"Robert Under the Sun" - watercolor, ink on aquabord, 6" x 6"
"Jaguar" - acrylic, ink on board, 4" x 4"
And on the sixteenth day, there were TWO paintings!
Painting One - A regal lion with dreadlocked mane under the mayan symbol for "sun." All you reggae lovers know exactly where I am going with this piece...Robert Nesta Marley. So yes, we are a household who loves reggae music. Bob is the king of reggae, and really a gateway to reggae appreciation for anyone who listens long enough. Lucky Dube, Jimmy Cliff, Toots and The Maytals, and my personal favorite, Alpha Blondy (because reggae in French is one better) are all on my playlist and I never tire of hearing them. Reggae music just feels happy all the time, even if the song is one of woe and heartbreak.
But reggae is also part of our family story. Eighteen years ago next month, my husband and I were married with wedding vows pulled from Bob Marley's lyrics - and nothing else. "When I meet you round the corner, I feel like a sweepstakes winner" and I still feel like I won the lottery when I met my husband. Reggae's influence didn't end there, however. My son was nearly named "Marley", until he was born and clearly looked like a " Jon." He didn't escape the influence of the music entirely, as the only song which helped him sleep as a baby was "Redemption Song." I sang it over and over. Night after night. For the first seven months. Until he finally slept.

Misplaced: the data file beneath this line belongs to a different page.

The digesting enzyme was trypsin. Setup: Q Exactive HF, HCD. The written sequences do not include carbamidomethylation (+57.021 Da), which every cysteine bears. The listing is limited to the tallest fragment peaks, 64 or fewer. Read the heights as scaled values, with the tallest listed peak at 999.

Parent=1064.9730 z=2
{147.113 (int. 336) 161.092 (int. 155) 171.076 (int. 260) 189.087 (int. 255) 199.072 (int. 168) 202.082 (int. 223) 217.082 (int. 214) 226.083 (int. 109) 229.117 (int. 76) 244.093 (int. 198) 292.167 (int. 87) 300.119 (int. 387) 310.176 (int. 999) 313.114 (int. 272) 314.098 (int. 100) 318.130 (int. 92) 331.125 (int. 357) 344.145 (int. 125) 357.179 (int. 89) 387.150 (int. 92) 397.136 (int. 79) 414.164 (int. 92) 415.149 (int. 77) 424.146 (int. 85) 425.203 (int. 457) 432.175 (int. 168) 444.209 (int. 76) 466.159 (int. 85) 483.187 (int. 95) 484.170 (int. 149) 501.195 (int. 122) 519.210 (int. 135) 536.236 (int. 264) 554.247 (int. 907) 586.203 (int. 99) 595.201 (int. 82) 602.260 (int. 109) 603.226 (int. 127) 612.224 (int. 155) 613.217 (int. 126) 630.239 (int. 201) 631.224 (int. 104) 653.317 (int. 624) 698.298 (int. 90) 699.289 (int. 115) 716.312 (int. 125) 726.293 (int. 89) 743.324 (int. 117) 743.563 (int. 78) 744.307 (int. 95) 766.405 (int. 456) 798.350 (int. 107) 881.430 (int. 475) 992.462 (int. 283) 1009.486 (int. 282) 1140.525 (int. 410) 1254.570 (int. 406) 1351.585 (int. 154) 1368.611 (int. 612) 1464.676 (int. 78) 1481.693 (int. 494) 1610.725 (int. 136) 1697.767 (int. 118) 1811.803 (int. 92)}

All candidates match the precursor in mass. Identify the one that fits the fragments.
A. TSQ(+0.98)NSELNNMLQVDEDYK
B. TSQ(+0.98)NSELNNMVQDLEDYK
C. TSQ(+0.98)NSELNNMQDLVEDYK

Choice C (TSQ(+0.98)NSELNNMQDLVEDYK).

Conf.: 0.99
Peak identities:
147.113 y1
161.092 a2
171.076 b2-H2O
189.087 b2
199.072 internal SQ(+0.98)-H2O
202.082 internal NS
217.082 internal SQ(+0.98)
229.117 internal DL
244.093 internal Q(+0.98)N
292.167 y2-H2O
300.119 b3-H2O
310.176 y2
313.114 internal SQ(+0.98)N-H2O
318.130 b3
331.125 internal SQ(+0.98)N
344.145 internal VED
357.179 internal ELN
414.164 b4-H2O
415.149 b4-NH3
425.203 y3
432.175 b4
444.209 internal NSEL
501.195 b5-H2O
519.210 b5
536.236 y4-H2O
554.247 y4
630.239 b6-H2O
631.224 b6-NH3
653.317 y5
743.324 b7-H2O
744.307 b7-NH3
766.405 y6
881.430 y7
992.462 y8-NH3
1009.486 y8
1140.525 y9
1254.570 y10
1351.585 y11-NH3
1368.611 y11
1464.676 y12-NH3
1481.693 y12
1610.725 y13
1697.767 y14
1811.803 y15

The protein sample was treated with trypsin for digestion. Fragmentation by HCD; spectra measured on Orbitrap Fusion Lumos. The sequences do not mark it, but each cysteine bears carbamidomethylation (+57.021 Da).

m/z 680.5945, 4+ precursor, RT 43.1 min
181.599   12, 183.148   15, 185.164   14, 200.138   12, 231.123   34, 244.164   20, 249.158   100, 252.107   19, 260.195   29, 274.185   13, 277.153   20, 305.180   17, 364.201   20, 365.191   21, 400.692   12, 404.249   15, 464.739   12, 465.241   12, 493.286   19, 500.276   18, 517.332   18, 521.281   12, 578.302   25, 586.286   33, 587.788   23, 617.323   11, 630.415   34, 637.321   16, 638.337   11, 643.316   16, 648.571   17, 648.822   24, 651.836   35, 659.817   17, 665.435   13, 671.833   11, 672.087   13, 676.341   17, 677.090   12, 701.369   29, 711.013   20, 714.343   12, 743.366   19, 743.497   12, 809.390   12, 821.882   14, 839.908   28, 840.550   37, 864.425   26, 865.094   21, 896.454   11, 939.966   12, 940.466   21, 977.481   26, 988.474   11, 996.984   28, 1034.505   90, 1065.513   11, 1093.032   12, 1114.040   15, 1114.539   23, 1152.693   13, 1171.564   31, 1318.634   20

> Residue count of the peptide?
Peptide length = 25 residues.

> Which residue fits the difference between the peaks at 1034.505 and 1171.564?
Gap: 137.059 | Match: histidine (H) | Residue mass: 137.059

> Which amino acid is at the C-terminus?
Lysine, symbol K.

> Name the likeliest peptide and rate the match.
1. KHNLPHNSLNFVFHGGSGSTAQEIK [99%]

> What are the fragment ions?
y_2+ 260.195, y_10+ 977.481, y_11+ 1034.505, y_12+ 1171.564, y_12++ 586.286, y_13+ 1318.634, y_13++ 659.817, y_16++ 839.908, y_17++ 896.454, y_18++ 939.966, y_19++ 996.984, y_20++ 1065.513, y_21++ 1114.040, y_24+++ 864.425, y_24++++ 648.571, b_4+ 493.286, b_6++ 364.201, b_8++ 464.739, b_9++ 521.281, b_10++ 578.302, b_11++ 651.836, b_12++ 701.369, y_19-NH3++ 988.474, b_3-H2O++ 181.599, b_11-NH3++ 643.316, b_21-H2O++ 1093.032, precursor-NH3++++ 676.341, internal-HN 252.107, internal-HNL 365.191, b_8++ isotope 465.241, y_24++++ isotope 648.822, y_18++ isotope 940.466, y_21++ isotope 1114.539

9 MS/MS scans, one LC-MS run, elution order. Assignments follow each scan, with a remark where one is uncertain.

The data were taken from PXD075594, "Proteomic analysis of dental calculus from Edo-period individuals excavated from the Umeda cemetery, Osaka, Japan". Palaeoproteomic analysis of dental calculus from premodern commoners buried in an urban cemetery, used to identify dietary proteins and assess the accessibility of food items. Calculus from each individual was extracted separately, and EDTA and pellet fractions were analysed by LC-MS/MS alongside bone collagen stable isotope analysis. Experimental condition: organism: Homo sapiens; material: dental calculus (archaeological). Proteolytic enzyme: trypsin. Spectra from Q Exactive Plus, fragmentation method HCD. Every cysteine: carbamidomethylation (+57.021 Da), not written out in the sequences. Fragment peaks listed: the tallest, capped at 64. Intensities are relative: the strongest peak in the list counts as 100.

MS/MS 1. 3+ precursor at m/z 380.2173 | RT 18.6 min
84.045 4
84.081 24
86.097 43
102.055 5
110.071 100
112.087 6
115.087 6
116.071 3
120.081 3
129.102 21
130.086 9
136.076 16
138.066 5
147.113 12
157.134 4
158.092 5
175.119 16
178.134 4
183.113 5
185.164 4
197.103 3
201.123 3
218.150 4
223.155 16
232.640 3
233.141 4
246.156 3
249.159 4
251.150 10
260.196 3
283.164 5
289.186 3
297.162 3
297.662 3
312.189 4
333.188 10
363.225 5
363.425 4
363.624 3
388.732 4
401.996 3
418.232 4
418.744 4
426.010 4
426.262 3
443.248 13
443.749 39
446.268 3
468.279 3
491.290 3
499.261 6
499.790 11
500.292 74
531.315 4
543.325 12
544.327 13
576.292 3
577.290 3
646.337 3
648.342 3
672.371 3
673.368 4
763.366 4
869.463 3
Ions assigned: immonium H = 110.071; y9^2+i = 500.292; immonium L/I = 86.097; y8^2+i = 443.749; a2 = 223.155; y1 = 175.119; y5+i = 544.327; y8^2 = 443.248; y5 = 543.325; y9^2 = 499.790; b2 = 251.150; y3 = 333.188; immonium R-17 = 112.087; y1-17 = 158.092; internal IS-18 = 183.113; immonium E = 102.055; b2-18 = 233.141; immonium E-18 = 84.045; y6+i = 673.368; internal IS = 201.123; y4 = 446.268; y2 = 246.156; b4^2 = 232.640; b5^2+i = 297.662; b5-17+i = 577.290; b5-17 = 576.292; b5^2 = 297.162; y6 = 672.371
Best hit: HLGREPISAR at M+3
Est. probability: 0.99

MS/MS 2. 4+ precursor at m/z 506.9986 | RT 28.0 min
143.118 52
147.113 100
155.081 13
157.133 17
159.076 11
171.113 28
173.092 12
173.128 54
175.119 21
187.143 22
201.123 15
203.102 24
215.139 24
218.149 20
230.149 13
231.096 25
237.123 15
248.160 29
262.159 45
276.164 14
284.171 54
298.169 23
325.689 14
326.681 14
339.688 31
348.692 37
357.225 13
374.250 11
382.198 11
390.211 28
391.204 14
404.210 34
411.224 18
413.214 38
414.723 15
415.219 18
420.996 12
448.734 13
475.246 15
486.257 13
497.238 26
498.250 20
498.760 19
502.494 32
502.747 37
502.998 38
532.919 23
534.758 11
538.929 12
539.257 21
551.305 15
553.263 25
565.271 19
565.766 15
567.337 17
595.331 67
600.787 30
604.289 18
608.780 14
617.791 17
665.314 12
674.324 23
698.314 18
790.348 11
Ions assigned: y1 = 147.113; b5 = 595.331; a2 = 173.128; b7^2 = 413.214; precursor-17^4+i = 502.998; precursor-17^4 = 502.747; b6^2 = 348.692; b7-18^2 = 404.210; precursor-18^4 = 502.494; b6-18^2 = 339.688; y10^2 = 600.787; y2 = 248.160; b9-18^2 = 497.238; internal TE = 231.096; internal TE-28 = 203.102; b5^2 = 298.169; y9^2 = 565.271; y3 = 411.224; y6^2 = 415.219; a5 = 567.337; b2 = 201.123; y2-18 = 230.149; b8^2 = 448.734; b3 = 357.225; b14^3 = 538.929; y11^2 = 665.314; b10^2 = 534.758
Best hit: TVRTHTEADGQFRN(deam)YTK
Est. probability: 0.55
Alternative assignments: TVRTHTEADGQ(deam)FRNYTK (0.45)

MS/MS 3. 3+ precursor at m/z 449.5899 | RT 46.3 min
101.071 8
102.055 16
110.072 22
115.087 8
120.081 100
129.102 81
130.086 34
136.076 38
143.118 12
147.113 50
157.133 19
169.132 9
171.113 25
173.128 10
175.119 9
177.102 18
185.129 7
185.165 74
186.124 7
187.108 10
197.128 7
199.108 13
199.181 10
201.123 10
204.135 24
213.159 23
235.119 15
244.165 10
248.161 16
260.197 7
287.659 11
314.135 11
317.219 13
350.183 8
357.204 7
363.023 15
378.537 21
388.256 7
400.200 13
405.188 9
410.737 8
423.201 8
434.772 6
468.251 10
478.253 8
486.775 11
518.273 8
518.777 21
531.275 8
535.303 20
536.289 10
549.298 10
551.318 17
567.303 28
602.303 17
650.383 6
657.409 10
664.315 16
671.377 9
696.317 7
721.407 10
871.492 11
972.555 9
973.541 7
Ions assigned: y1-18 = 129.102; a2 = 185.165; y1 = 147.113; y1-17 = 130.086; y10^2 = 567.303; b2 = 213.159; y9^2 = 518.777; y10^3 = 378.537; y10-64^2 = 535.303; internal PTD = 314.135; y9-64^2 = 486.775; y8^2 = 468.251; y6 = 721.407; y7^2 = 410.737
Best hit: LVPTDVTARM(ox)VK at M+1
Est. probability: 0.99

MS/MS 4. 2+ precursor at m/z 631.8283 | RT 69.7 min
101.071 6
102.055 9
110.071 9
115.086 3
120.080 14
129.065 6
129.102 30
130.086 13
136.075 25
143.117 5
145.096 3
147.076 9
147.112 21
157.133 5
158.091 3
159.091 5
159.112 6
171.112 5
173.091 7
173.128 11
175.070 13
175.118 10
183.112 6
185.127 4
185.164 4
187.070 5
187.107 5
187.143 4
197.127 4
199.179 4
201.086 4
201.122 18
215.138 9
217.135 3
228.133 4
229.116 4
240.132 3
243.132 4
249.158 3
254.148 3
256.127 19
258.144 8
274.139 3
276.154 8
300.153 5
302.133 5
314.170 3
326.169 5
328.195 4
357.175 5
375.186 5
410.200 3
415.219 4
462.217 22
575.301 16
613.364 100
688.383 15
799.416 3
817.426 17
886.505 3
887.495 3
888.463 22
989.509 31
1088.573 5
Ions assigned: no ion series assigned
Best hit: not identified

My daughter learned electric guitar at the age of eight. Her first song? Yep. "Redemption Song." And it was her choice, no less! I was so proud of her up on the stage in her tee shirt and camo pants with her bright blue guitar at her first recital. And no lie, it really upped her cool factor in the third grade.
Listening to Bob one afternoon years ago, I was overwhelmed with emotion. I had listened to him for so long, and I realized at that moment the only reason he was part of my life at all was because of technology. Seriously! Centuries ago, the only way to hear your favorite music was to go hear the singer sing. And when they died, their voices died with them. At that moment, I felt incredibly grateful for the ability to hear the voice of a man long gone, and to have his music be an integral part of my life.
Painting Two - Based on a symbol from ancient Mexico (likely Mayan) which portrays the Jaguar. While carving stamps for a class I teach on personal markings and symbols, I came across this fierce guy and had to paint him. No story. I just like him and his fierce energy.
These pieces are available. Currently unframed. Inquiries: email@example.com
Jen Jovan and her imaJENation